Editors note: Using US taxpayer money to support the building of China’s rail car industry makes no sense. We should build this industry, and its supply chain, here.
New York senator fears state-owned CRRC could potentially expose US rail system to cyberespionage and sabotage
CRRC has already been awarded contracts in recent years for new subway cars in Los Angeles, Chicago, Boston and Philadelphia
[Associated Press | May 20, 2019 | South China Morning Post]
The US Senate’s top Democrat is calling on the federal government to step in and investigate whether a plan for new subway cars in New York City designed by a Chinese state-owned company could pose a threat to national security.
Senator Charles Schumer of New York said in a statement to Associated Press on Sunday that he has asked the Commerce Department to conduct a “top-to-bottom review” after CRRC, one of the world’s largest train makers, won a design contest for new subway cars that would include “modern train control technology”.
The company has not won a contract in New York City, which has America’s biggest transit system, but it has been awarded contracts in recent years for new subway cars in Los Angeles, Chicago, Boston and Philadelphia.
In announcing the contest winners last year, the Metropolitan Transportation Authority, which operates the subway system, said CRRC had proposed investing US$50 million of its own money to develop the new subway cars.
The contest was designed to bring out new ideas for future projects but did not lead to any contracts for new subway cars and the MTA is not currently purchasing any new cars.
But in the last few years, China has pushed to dominate the US railcar market, a multibillion-dollar industry. CRRC is also believed to be pursuing a US$500 million contract with the Washington Metropolitan Area Transit Authority in Washington, D.C.
Security experts and members of Congress have raised the alarm about CRRC because it is owned by the Chinese government, warning of prior cyberthreats and hacking attacks linked to Chinese intelligence officials. They fear allowing the company to install technology in America’s rail system could potentially expose it to cyberespionage and sabotage.
Days ago, US President Donald Trump signed an executive order to declare a national economic emergency that empowered the government to ban American telecommunication companies from installing foreign-made equipment and technology that could pose a threat to national security.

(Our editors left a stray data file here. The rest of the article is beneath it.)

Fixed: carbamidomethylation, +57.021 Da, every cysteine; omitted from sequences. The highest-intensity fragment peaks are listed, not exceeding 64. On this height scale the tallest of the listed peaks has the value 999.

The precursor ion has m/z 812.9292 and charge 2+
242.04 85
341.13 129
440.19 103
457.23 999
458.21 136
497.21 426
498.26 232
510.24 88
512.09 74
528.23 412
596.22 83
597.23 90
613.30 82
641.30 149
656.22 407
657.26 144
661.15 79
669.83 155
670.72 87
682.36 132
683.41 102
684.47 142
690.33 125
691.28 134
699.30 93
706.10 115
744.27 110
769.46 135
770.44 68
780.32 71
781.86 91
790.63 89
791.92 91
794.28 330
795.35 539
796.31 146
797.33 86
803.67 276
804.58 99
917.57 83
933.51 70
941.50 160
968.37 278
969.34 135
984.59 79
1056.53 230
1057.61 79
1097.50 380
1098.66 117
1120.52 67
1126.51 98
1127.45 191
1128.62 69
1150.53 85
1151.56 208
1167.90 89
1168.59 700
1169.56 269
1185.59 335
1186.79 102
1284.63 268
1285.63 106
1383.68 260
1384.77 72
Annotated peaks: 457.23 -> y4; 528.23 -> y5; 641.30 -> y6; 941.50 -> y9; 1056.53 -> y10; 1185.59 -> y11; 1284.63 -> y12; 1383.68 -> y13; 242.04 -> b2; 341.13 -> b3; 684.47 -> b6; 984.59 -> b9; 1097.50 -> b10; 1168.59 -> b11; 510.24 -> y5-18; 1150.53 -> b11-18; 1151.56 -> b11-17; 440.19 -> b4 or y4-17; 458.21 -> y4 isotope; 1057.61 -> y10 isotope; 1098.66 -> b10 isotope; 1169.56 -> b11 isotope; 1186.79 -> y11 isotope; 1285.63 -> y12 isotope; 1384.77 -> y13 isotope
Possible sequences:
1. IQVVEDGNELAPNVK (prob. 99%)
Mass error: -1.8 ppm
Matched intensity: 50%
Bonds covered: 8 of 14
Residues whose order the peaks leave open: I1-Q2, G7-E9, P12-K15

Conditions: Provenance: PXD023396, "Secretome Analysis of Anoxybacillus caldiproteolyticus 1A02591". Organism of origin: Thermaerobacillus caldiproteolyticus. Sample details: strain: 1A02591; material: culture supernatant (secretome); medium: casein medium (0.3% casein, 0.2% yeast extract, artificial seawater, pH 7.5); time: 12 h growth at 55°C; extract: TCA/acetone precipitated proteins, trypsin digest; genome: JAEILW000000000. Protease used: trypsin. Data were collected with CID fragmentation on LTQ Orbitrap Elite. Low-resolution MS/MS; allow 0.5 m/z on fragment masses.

“The MTA has robust, multilayered and vigorously enforced safety and security standards, but we support efforts of government agencies to bolster that work,” spokesman Max Young said.
A spokesman for CRRC Sifang America – the company’s arm in Chicago – said a majority of the components used in its new railcars come from US companies and said concerns about spying or malware are misplaced.
The railcars meet specific requirements set by the transit agencies, the manufacturer doesn’t control the cyber components it installs and it is “not possible” for the company to implant malware in the system, he said.
“There is no evidence of a passenger railcar manufacturer, including CRRC, installing any type of new technology that could intentionally open passenger railcars to cyberthreats or pose a threat to commuters and national security,” spokesman Dave Smolensky said.
“CRRC is eager to address any concerns Senator Schumer has and we welcome an inquiry regarding our US operations.”
Legislation has been introduced in both the House and Senate that, if passed, would prevent federal funds from being used for rail projects involving Chinese companies.
“Given what we know about how cyberwarfare works, and recent attacks that have hit transport and infrastructure hubs across the country, the Department of Commerce must give the green light and thoroughly check any proposals or work China’s CRRC does on behalf of the New York subway system, including our signals, Wi-fi and more,” Schumer said.
In the last few years, the US Justice Department has brought several cases alleging hacking by Chinese intelligence officials and targeting Chinese cyberespionage.
“This kind of national security responsibility is just so big, and so complex, that the MTA and other big-city transit systems should not have to foot the burden of going it alone to assess whether or not CRRC’s low bids for work, and current contracts across the country, are part of some larger strategy. We just cannot be too careful here, especially now, amidst these tensions and general cyber threats,” Schumer said.
The Commerce Department did not immediately comment on Sunday.
Read the article here.